So, what you get for the $20 is a cool game with good core gameplay, plus a level editor. Because people are using this level editor to such a great effect, this game is huge with probably at least 50-60 hours of casual gameplay plus many more to come now that the beta has been opened to the public.
You may think it is weird to rate a game based on it’s community driven content, but I disagree. Part of the reason Half-Life, Starcraft, and Warcraft III made such an impact on the gaming world was not because of the original game itself, but because of all the additional content and mods created through its level editors. As such, the developers of Distance should be proud of having made a kickass level editor that others can use. The racing is now endless—all the player needs to do is go to the community tab of Distance, browse through the collections and click subscribe for any of the “All Map Packs,” restart the game and all the maps are downloaded. Not all of the maps are good, but the vast majority I’ve played so far are excellent.
As based on our rating system:
Gameplay – A thrilling racing game. Parkour style tricks and maneuvering that rewards a players skill. Challenging yet not impossible. The innovation of including all these elements is praiseworthy. Multiplayer is incomplete, however, because there is no collusion between cars, so you’re just racing next to ghosts of other players. 35 out of 45.
Controls – Right now, the game is best played with a gamepad, because there is no mouse support. This game could be a lot more user friendly for those who like to play with a mouse and keyboard, and I think if the mouse was used to rotate the car instead of the keyboard then this game would be a lot easier to control. Since it lacks proper PC support, and since most of the content is being created by PC users, the control score takes a hit. 15 out of 25.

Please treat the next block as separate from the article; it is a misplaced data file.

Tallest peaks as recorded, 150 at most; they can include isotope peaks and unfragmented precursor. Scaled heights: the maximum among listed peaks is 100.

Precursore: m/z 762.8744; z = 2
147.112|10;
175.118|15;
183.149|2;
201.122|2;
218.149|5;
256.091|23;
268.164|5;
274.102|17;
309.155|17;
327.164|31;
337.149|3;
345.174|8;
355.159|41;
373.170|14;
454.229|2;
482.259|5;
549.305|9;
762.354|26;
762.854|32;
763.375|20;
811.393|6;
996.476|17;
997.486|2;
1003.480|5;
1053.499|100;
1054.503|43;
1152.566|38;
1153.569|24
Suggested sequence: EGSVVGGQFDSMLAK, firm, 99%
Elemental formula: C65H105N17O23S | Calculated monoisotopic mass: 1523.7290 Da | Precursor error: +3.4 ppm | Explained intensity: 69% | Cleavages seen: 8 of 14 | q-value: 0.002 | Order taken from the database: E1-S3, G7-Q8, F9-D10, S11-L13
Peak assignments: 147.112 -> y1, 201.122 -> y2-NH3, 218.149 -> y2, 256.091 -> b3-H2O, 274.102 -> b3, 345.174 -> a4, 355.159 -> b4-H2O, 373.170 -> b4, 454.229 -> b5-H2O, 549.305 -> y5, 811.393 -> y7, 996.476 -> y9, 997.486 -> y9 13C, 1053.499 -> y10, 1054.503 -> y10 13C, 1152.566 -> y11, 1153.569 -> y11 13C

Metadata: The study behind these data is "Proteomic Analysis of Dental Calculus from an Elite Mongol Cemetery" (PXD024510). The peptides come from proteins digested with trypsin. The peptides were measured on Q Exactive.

Graphics – A beautiful game. Runs great. Looks great. Backgrounds and levels are interesting and varied due to it being mostly community created. Doesn’t try to be realistic yet still looks smooth and cool. Some of the textures can be a bit bland or blocky, however. Also the car itself can be pretty blocky. 11 out of 15.
Sound – Do you like Daft Punk? If you do you’ll love this game’s music. The soundtracks are good, but only less than an hour worth of music. Still, I think the music in this game is cooler than 95% of the games I’ve played. 10 out of 10.
Story – Something about racing your car to the end of a big computer to stop an evil virus or something? Don’t even know, the campaign isn’t complete. 0 out of 5.
Total Score – 71%. A ridiculously awesome take on the racing genre inspired by classics of the past. For $20 with the oodles of community created content this is a steal. You can also download Nitronic Rush for free if you want to test out the gameplay before playing Distance, which is the real deal. If the developers add mouse support and a real multiplayer mode, then the final score of this game will be over 90%. As a true game snob, I can count the amount of 90%+ games released per year on one hand.
Over the last week, the writers at RXN have decided to also appraise a game’s masculinity as well, to help combat the poison of SJW influence in the gaming world (not to mention that being a man is awesome). So at the end of every review will also be a short summary of how masculine a game is.
How does Distance hold up? I think the answer is pretty obvious. There are few things more manly than fast, powerful machines. Even little boys who are barely able to talk, will look at a vehicle and say, “CAR?!?”
Total Masculine Value – Eight out of eight pumping cylinders.